Jul 24 2012
Set along an expansive and picturesque stretch of the Mekong River in southern Laos, the ultra laidback border town of Savannakhet is a great place to pick up a Thai visa. The Thai consulate here is far quieter and more relaxed than the embassy in Vientiane, and spending a couple of days lounging riverside while awaiting the visa is nothing short of a pleasure.
Although it’s not a full-fledged embassy, the Savannakhet consulate issues all visa types, including double or single entry tourist, education, marriage and business. A single-entry tourist visa is good for 60 days with the option of extending for another 30 days inside Thailand. Single entry visas costs 1,000 baht, or 2,000 for a double. If needing Thai baht, a handful of money exchange spots are scattered around town, including most hotels and guesthouses.
Most Western nationalities need only to bring a passport with at least six months’ validity, two 4×6 centimetre headshot photos, and one signed photocopy of your passport identification page. Further requirements are placed on some nationalities, including many from the Middle East and Africa; check with the Thai embassy nearest you for more information.
If you forget the photocopy, a little shop across the street will do it for a small fee, and visa applications are available in the consulate itself. Applications are only accepted from 09:00 to 11:00 Monday through Friday, with pick-up between 14:00 and 14:30 on the next business day. It’s worth checking to ensure you don’t arrive to find the consulate closed on a Thai or Lao holiday.
Unlike other Thai consulates and embassies in Southeast Asia, such as Bali and Singapore, proof of onward travel from Thailand is generally not required in Savannakhet. If you already have several consecutive Thai tourist visas in your passport, however, providing a one-way air itinerary that shows you plan to leave Thailand within two months will greatly reduce the chances of being denied. The consular official who accepted our application seemed to be on the lenient side — she even smiled and said “thank you” — but applications can be denied for any reason.
With that said, we found the experience to be a breeze, especially when compared to the long waits and notoriously salty staff at the Thai embassy in Vientiane. We showed up just before 10:00 and found only five others applying for visas; after filling out the application we brought it straight up to the window and were on our way within five minutes. On the next day, the consulate’s doors opened promptly at 14:00, and although we were one of the last numbers called, the pick up process took no more than 15 minutes.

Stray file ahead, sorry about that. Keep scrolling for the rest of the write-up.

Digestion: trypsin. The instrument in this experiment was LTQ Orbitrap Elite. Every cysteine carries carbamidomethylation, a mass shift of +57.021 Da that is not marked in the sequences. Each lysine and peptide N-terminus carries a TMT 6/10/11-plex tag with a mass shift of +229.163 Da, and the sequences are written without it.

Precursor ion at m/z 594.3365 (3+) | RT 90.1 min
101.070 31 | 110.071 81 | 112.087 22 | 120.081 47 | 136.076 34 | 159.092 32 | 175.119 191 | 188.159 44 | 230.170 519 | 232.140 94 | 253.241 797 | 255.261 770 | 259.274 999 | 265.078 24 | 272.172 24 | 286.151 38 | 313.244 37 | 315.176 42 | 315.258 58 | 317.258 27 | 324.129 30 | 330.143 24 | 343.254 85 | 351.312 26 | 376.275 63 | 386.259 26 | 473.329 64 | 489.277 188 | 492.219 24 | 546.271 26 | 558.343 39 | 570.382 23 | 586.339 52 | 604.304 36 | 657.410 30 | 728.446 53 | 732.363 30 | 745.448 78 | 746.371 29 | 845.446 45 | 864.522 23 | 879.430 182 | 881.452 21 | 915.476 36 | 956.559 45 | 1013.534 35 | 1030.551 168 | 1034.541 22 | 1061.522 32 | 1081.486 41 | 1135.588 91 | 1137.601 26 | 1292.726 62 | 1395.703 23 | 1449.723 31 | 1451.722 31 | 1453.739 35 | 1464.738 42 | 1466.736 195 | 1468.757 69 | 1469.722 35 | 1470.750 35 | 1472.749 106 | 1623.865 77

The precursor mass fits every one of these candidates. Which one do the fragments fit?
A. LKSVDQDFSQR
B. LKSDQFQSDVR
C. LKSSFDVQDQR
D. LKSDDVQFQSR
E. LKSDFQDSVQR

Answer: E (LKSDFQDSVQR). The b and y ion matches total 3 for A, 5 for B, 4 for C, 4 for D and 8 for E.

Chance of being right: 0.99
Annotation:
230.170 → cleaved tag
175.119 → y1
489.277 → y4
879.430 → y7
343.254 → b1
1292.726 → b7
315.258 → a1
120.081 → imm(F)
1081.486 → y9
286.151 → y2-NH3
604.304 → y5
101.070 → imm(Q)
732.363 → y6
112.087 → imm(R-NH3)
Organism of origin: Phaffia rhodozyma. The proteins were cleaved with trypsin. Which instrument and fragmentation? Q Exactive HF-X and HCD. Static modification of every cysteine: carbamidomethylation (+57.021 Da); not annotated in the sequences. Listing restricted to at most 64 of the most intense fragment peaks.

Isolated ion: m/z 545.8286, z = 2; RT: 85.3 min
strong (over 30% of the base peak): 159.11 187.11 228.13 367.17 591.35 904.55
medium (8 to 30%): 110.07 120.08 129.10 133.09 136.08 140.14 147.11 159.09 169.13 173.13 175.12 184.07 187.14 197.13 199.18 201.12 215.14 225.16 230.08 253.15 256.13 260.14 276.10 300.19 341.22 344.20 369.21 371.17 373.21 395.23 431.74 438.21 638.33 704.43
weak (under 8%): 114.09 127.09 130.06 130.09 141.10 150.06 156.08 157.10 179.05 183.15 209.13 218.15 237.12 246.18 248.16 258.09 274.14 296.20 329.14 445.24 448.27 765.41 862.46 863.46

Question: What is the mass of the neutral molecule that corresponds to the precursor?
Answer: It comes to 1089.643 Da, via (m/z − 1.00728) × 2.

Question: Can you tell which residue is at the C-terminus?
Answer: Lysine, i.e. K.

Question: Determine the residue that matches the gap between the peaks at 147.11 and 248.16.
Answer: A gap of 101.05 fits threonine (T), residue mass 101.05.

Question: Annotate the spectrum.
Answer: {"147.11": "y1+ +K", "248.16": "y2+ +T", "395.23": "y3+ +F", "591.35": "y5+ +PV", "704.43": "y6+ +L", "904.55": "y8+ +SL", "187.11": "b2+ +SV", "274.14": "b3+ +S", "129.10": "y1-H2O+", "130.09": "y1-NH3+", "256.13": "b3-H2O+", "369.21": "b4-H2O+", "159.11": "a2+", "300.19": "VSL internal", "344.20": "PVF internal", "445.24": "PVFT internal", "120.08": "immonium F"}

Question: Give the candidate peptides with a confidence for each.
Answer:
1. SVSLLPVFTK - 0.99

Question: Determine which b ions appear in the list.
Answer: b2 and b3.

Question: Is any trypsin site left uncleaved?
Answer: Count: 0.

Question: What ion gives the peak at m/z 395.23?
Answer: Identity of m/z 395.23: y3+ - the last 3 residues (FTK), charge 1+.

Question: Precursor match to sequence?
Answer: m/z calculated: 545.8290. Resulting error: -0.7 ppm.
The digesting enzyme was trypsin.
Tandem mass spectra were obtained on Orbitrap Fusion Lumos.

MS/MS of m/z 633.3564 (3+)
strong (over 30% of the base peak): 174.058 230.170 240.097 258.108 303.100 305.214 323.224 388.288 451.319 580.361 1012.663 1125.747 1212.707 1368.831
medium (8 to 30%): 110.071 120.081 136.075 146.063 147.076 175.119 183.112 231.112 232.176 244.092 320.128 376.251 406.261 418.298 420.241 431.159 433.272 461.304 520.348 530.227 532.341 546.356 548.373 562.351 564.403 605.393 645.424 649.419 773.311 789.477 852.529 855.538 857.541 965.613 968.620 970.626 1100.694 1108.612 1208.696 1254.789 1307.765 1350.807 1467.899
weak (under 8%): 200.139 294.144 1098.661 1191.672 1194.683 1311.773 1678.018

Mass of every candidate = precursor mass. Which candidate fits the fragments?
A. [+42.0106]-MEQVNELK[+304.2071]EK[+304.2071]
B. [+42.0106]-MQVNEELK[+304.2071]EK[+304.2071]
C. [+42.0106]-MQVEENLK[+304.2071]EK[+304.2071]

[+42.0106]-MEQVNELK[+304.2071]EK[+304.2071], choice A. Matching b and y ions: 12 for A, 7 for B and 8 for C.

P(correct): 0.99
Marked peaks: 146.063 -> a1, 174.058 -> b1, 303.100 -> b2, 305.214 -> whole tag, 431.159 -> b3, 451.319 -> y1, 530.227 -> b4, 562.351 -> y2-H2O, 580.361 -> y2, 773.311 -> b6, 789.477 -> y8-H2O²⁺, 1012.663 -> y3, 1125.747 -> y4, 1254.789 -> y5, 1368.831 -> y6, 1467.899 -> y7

While awaiting your visa, Savannakhet is as good a place as any to kick back and enjoy Laos’ slow pace of life. Some interesting eats can be found all over town, but if wanting to really explore the area’s uniquely mixed food scene, make your way to Savannakhet market (aka “talaat super”) on the non-touristy east side of town near the bus station. Here, diners will revel in the cultural crossover that defines southern Laos — expect to see Thai-style sticky rice sweets wrapped in banana leaves (khao niew bing) alongside authentic Vietnamese staples like banh mi and pho.
Just be sure to get back to the river in time for that famous Mekong sunset. In fact, don’t forget to pop a BeerLao (drink it with ice like the locals do) and order up a painfully spicy Lao-style laap while you’re at it.
The Thai consulate is located in an impressive house just a block from the riverside right in Savannakhet town. Any tuk tuk driver will be able to take you there, but if walking or riding a bike, simply head north from the centre of town on the road that runs closest to the river (the roads here are unmarked) until you see the large, lime green, fenced-in consulate on your right if heading north (just after a strip of open-air restaurants hawking grilled chicken and fish). At first glance, the building looks more like a well-to-do house than a consulate. (If in search of great coffee and Western food don’t miss Cafe Chez Boune three blocks to the west.)
If heading straight over to Mukdahan (another relaxed and lovely town that’s worth a couple of days) in Thailand, you can catch a bus from Savannakhet’s main bus terminal; passengers unload to pass Lao immigration, then re-board to cross the Friendship Bridge 2, then unload again to pass Thai immigration, and re-board once more for the ride into Mukdahan. The bus terminal is more than two kilometres away from the consulate in Savannakhet, so many opt to make life easier by taking a tuk tuk direct to the bridge, where you can buy a bus ticket to Mukdahan immediately after passing through Lao immigration.
One more tip: make sure to write the name of your hotel/guesthouse in Savannakhet on the Lao departure card. If leaving it blank, Lao immigration officers seem to use it as an excuse to make you cough up an extra 40 baht.
Chris at MyEggNoodles also has a useful write-up on getting a Thai visa in Savannakhet — seems he enjoyed the food too!
Royal Thai Consulate
P.O. Box 513, Savannakhet
T: (041) 212 370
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